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Take your learning further

On this course you’ve had an introduction to dementia and the arts, learning what role you can play in creating a society that supports and includes those of us who are living with a dementia - as well as the opportunities that you can help to create. There are lots of ways you can take this knowledge further, learn more about dementia, or get involved in dementia research.

Upgrading this course

Upgrading will offer unlimited access to the course for as long as it exists on FutureLearn, so you can move through the course as quickly or slowly as you wish. You will also be able to access a final Test and Certificate of Achievement when you meet the criteria. Those working in an aligned field may find the Certificate of Achievement for this course useful for providing evidence of Continuing Professional Development (CPD), or commitment to their career.

Find out more and upgrade now

UCL Dementia MSc

Our new Dementia MSc is offered jointly by the UCL Division of Psychiatry and Institute of Neurology and tackles one of the biggest global health problems facing society today. It provides research-oriented and cutting-edge training in the study of dementia and its scientific basis, led by international leaders in the science and practice of dementia. Two specialised pathways, in Neuroscience and Mental Health are offered.

RSPH Membership

Congratulations on your progress with this course. As a learner you are entitled to discounted Associate Membership of the RSPH. While this is usually £75 for the first year, you can join us for £40 and a saving of £35. To take up this offer, please complete our online application form and enter the code RSPHFUTURELEARN when prompted.

Other FutureLearn courses on dementia

At present, there are two other FutureLearn courses on dementia.

Dementia: Understanding and Managing Challenging Behaviour from the University of Birmingham aims to help you learn more about managing challenging behaviour in people with dementia.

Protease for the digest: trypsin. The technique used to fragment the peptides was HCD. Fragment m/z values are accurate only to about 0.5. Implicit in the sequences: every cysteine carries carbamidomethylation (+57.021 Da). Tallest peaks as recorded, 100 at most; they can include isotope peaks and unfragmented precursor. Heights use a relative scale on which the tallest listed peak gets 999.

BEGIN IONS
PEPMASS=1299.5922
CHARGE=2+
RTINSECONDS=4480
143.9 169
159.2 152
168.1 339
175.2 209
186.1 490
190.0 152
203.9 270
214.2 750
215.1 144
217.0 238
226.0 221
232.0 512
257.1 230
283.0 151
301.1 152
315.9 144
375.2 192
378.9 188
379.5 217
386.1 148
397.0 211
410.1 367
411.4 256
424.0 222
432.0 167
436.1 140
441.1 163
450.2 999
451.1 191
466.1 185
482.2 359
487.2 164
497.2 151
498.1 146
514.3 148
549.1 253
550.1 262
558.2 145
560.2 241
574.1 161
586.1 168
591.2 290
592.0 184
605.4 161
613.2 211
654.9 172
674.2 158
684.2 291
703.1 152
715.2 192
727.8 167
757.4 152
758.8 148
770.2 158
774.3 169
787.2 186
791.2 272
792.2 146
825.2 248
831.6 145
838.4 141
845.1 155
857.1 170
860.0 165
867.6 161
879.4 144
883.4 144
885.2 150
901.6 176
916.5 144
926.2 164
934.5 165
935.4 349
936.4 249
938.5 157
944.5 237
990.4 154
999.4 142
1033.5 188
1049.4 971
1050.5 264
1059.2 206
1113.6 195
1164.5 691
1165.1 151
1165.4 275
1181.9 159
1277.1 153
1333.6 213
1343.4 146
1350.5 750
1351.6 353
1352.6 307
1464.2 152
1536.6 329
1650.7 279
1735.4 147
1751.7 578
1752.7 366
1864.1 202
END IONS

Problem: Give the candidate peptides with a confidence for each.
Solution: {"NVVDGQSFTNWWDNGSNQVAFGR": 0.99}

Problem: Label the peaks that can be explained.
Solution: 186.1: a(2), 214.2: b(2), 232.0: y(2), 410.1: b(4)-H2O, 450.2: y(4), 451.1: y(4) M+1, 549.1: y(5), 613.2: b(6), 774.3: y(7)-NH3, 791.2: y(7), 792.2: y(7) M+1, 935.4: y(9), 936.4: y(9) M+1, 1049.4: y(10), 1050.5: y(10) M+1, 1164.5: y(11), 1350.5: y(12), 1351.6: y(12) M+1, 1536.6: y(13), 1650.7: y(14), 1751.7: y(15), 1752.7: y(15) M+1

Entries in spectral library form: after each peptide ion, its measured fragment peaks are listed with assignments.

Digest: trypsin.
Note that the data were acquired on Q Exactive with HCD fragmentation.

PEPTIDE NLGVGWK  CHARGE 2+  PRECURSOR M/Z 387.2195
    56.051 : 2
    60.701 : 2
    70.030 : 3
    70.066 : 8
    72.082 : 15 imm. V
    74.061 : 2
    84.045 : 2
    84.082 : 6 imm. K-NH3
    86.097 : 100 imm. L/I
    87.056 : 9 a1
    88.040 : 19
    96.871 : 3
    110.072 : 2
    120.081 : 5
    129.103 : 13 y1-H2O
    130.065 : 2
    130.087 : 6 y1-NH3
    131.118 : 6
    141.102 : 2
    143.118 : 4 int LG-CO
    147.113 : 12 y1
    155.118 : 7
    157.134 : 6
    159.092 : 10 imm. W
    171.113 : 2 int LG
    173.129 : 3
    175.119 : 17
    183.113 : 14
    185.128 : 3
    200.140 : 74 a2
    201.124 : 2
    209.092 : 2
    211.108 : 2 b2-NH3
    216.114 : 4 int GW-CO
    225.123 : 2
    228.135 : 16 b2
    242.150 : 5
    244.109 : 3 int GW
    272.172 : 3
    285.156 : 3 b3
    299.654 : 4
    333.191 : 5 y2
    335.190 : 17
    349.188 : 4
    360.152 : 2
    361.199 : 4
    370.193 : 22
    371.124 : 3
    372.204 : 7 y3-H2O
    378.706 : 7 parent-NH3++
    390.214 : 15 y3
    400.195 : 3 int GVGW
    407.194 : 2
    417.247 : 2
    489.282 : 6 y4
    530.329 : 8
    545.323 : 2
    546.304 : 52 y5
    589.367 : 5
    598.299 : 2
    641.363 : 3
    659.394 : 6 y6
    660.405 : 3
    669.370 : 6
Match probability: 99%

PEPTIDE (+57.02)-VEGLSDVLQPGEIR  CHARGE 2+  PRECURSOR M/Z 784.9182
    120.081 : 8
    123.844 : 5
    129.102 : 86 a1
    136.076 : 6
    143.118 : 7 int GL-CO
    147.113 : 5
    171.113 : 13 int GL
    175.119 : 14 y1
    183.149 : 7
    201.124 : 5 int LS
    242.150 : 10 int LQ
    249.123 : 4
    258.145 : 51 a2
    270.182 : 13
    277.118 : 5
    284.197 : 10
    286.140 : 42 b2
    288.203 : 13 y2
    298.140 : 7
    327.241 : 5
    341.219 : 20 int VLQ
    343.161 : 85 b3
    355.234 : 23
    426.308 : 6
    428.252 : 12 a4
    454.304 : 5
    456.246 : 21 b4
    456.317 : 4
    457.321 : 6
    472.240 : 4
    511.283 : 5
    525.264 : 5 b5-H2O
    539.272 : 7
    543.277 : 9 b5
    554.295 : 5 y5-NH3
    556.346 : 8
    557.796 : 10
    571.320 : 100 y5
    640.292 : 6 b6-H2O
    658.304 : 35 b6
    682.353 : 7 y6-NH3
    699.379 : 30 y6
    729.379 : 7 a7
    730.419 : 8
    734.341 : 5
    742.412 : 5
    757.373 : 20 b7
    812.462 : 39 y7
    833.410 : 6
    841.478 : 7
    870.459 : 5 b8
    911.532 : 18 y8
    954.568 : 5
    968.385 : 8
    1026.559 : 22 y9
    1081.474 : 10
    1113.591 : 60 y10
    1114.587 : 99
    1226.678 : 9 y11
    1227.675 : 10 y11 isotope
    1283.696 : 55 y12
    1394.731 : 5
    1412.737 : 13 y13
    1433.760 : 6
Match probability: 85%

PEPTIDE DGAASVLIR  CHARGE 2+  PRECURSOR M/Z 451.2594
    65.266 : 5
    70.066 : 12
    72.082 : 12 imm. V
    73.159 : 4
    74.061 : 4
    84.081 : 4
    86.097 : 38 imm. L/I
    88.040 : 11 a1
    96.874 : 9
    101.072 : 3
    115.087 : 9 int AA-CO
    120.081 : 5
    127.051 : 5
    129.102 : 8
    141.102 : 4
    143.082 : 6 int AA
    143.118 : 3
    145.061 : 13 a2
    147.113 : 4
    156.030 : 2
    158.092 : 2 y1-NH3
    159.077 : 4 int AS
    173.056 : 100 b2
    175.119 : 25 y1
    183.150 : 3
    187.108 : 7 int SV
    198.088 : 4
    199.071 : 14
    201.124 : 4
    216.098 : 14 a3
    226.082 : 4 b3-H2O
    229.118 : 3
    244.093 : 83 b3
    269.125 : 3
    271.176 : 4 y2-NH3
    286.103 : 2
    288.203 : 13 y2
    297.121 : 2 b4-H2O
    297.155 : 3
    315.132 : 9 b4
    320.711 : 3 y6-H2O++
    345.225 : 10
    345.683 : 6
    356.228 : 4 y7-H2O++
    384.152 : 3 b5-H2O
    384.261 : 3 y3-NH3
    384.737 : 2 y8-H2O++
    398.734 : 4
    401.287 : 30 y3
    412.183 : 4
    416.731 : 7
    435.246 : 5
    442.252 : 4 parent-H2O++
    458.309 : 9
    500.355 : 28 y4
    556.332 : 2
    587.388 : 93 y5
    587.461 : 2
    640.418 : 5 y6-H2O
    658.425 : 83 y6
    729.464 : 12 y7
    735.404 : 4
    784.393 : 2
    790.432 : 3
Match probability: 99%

Dementia Care: Staying Connected and Living Well from Newcastle University is a course for carers, to help you stay connected to loved ones, manage stress at home and diffuse difficult situations.

Join Dementia Research

Join Dementia Research is a service in the UK (organised by the NHS National Institute for Health Research) that enables you to register your interest and be matched with suitable research studies. It allows people to provide information about themselves so that they can be contacted about relevant research studies for which they are eligible to participate. Anybody over the age of 18 can sign up and they need volunteers. People with dementia, people without dementia and carers or families of people with dementia are welcome to sign up.

Rare Dementia Support and the National Brain Appeal

Rare Dementia Support runs specialist support group services for individuals living with, or affected by, one of five rare dementia diagnoses: frontotemporal dementia (FTD), posterior cortical atrophy (PCA), primary progressive aphasia (PPA), familial Alzheimer’s disease (FAD) & familial frontotemporal dementia (fFTD). Their website has information about these conditions and the support that they offer. Rare Dementia Support is a fund held by The National Brain Appeal (registered charity number: 290173).

Alzheimer’s Research UK

Alzheimer’s Research UK are the UK’s leading Alzheimer’s research charity aiming to defeat dementia. Prevention, treatment & cure are the focus of ARUK’s pioneering work. They created Dementia Explained, a great resource for children and young people to learn about dementia. ARUK provide the funding that employs Tim Shakespeare (lead educator on this course).

Alzheimer’s Society

The Alzheimer’s Society is the UK’s leading dementia support and research charity, supporting anyone affected by any form of dementia in England, Wales and Northern Ireland. They also run the Dementia Friends initiative providing information sessions to change people’s perceptions of dementia.

We also encourage you to refer to the organisations and charities that have been listed throughout the course. Whilst this list is by no means exhaustive, we hope it provides a good starting point for discovering learning opportunities that will suit your personal circumstances.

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This article is from the free online course:

Dementia and the Arts: Sharing Practice, Developing Understanding and Enhancing Lives

UCL (University College London)